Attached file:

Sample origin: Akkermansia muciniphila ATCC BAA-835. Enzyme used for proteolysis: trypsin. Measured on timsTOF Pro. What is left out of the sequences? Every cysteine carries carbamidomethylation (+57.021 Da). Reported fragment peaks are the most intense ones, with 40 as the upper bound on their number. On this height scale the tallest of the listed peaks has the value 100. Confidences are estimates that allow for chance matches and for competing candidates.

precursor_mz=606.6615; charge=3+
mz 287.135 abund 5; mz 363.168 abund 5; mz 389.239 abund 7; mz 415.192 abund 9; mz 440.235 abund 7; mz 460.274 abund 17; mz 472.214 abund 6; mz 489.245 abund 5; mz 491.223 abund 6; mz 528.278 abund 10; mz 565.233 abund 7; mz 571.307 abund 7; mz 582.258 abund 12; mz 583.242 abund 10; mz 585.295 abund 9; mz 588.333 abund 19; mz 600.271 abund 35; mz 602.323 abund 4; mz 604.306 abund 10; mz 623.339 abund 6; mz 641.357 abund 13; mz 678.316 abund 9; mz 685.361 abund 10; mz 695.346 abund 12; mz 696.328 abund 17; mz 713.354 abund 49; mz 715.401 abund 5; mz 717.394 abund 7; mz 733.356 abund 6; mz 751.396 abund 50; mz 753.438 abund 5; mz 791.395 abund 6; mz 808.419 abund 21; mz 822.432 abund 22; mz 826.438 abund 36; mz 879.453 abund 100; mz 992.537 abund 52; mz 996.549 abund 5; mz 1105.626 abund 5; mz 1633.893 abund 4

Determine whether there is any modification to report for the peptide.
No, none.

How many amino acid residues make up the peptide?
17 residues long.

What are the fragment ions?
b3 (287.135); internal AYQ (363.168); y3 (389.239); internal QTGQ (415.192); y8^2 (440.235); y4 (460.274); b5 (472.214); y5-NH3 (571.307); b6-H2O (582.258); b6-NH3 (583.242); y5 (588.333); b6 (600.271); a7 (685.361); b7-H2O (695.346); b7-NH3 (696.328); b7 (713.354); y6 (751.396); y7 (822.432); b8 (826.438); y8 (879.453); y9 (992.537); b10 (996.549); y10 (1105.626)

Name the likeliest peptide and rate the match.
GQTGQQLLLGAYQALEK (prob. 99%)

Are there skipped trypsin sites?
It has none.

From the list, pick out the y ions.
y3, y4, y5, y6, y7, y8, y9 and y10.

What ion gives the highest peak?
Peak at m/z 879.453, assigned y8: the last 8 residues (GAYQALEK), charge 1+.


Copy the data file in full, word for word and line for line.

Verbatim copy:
Sample origin: Akkermansia muciniphila ATCC BAA-835. Enzyme used for proteolysis: trypsin. Measured on timsTOF Pro. What is left out of the sequences? Every cysteine carries carbamidomethylation (+57.021 Da). Reported fragment peaks are the most intense ones, with 40 as the upper bound on their number. On this height scale the tallest of the listed peaks has the value 100. Confidences are estimates that allow for chance matches and for competing candidates.

precursor_mz=606.6615; charge=3+
mz 287.135 abund 5; mz 363.168 abund 5; mz 389.239 abund 7; mz 415.192 abund 9; mz 440.235 abund 7; mz 460.274 abund 17; mz 472.214 abund 6; mz 489.245 abund 5; mz 491.223 abund 6; mz 528.278 abund 10; mz 565.233 abund 7; mz 571.307 abund 7; mz 582.258 abund 12; mz 583.242 abund 10; mz 585.295 abund 9; mz 588.333 abund 19; mz 600.271 abund 35; mz 602.323 abund 4; mz 604.306 abund 10; mz 623.339 abund 6; mz 641.357 abund 13; mz 678.316 abund 9; mz 685.361 abund 10; mz 695.346 abund 12; mz 696.328 abund 17; mz 713.354 abund 49; mz 715.401 abund 5; mz 717.394 abund 7; mz 733.356 abund 6; mz 751.396 abund 50; mz 753.438 abund 5; mz 791.395 abund 6; mz 808.419 abund 21; mz 822.432 abund 22; mz 826.438 abund 36; mz 879.453 abund 100; mz 992.537 abund 52; mz 996.549 abund 5; mz 1105.626 abund 5; mz 1633.893 abund 4

Determine whether there is any modification to report for the peptide.
No, none.

How many amino acid residues make up the peptide?
17 residues long.

What are the fragment ions?
b3 (287.135); internal AYQ (363.168); y3 (389.239); internal QTGQ (415.192); y8^2 (440.235); y4 (460.274); b5 (472.214); y5-NH3 (571.307); b6-H2O (582.258); b6-NH3 (583.242); y5 (588.333); b6 (600.271); a7 (685.361); b7-H2O (695.346); b7-NH3 (696.328); b7 (713.354); y6 (751.396); y7 (822.432); b8 (826.438); y8 (879.453); y9 (992.537); b10 (996.549); y10 (1105.626)

Name the likeliest peptide and rate the match.
GQTGQQLLLGAYQALEK (prob. 99%)

Are there skipped trypsin sites?
It has none.

From the list, pick out the y ions.
y3, y4, y5, y6, y7, y8, y9 and y10.

What ion gives the highest peak?
Peak at m/z 879.453, assigned y8: the last 8 residues (GAYQALEK), charge 1+.